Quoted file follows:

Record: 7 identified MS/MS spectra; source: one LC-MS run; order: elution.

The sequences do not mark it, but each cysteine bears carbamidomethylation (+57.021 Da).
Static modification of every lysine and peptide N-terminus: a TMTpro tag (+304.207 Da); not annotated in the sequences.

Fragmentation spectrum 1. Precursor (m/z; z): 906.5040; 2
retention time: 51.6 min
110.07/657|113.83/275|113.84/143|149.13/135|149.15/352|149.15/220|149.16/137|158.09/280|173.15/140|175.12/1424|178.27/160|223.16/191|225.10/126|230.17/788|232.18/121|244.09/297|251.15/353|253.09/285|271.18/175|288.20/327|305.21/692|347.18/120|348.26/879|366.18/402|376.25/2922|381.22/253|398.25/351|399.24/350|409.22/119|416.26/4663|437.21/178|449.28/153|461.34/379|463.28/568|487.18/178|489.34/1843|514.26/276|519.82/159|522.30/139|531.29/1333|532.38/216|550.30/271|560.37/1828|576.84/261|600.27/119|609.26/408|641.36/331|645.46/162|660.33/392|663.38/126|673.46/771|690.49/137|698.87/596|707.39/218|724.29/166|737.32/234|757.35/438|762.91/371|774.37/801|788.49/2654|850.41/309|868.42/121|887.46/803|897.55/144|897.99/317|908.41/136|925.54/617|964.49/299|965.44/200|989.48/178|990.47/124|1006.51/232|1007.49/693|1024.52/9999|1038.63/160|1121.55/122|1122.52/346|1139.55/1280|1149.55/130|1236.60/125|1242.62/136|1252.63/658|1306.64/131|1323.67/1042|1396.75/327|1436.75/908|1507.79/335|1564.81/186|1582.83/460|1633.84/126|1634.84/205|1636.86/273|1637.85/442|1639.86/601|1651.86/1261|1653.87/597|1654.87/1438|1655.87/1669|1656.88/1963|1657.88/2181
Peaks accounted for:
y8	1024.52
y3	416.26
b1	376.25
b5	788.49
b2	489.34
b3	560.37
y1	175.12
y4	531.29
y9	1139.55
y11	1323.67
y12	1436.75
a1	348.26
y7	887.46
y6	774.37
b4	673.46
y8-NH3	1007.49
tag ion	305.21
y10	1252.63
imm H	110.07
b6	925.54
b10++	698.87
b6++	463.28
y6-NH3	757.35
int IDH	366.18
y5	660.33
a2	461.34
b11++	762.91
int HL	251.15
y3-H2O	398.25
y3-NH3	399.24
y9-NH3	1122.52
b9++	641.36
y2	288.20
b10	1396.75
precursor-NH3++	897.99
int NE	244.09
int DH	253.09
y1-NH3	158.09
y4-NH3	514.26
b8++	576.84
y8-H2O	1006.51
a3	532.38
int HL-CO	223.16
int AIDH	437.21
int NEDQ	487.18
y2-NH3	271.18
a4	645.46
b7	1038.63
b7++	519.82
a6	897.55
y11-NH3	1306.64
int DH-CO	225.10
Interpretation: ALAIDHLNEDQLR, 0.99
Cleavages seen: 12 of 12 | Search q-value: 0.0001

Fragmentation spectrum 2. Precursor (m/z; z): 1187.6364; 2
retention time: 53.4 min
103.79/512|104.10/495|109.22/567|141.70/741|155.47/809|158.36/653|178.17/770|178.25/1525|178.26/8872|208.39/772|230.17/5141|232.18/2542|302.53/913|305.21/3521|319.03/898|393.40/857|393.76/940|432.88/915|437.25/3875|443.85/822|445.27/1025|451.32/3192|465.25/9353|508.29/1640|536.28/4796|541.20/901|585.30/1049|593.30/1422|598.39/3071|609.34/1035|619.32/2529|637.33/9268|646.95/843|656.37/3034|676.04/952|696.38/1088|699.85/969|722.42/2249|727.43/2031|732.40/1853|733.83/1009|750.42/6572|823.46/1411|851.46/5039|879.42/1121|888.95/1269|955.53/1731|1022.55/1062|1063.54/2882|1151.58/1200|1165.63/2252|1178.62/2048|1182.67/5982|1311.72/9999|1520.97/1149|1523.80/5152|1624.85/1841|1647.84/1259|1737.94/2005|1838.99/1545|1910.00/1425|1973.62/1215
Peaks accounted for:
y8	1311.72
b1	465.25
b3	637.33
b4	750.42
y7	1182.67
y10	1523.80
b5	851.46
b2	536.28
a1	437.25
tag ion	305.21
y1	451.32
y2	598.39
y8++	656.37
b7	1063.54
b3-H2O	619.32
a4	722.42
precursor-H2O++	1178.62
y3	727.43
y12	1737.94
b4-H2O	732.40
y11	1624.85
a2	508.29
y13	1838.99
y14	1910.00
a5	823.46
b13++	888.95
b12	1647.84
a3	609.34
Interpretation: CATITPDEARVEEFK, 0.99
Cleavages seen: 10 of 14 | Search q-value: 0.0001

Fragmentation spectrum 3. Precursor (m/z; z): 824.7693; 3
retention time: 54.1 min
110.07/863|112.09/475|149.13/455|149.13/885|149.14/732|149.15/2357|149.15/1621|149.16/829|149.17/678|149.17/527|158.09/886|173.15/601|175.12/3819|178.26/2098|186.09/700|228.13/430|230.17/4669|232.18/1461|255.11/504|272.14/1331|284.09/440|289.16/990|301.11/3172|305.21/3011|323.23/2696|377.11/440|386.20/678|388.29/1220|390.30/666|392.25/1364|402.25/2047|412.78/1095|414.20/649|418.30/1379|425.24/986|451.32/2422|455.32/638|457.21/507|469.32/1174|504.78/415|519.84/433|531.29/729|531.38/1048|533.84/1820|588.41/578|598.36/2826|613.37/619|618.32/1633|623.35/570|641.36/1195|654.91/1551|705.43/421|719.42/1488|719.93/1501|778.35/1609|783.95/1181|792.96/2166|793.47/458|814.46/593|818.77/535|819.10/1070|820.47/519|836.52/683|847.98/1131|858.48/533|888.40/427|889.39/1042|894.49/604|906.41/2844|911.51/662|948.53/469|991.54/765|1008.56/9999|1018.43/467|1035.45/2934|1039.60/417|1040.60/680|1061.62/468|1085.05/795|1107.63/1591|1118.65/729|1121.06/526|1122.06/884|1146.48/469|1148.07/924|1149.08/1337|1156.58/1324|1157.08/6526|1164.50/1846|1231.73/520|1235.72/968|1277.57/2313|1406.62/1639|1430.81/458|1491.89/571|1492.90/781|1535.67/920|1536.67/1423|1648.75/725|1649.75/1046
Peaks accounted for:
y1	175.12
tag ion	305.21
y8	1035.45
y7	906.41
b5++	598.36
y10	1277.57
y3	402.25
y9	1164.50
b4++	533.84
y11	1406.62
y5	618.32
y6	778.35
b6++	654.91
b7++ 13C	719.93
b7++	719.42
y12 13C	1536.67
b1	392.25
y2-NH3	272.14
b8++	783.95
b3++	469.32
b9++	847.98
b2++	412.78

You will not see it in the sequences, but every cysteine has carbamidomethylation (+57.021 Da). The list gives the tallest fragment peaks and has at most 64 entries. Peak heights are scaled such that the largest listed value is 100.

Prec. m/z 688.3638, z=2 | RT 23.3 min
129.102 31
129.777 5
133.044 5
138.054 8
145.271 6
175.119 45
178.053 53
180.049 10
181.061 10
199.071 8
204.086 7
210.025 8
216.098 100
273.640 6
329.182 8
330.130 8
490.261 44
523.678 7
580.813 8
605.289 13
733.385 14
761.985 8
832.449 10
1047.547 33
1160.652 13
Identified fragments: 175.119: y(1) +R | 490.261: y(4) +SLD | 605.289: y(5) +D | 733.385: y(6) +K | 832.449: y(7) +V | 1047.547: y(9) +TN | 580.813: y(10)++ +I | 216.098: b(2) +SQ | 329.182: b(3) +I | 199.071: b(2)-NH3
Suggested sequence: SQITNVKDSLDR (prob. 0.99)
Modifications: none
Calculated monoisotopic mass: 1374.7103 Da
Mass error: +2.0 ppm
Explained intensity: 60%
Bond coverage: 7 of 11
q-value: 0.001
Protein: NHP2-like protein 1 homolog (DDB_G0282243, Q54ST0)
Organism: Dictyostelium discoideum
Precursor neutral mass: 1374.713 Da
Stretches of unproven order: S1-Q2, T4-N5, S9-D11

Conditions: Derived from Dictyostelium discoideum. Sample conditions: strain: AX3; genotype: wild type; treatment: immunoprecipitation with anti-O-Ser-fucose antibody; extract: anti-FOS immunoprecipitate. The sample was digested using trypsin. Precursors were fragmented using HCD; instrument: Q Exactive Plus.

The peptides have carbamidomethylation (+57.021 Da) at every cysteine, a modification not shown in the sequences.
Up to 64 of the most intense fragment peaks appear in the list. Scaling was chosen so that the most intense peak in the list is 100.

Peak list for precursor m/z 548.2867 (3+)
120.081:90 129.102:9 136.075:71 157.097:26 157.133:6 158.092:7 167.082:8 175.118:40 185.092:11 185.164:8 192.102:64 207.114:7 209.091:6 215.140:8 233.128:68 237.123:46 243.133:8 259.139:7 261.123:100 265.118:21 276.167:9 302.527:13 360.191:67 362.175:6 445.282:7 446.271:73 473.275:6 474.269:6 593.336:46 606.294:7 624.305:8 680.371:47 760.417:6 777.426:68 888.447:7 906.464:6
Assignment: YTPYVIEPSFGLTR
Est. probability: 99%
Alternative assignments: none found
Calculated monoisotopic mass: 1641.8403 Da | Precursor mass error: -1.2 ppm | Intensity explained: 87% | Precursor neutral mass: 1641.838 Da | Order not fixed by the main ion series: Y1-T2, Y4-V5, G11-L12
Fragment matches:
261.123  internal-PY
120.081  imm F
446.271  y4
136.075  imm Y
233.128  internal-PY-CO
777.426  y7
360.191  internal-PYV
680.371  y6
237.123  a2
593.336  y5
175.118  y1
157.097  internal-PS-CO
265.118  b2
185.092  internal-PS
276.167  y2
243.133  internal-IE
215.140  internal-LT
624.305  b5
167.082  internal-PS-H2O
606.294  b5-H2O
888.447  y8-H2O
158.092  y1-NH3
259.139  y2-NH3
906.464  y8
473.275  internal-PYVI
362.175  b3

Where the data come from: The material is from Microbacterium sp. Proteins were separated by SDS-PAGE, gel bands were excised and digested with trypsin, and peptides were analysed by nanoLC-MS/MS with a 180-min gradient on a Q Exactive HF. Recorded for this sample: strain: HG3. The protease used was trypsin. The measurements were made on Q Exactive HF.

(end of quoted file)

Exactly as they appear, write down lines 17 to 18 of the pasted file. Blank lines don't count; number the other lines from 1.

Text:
y11	1323.67
y12	1436.75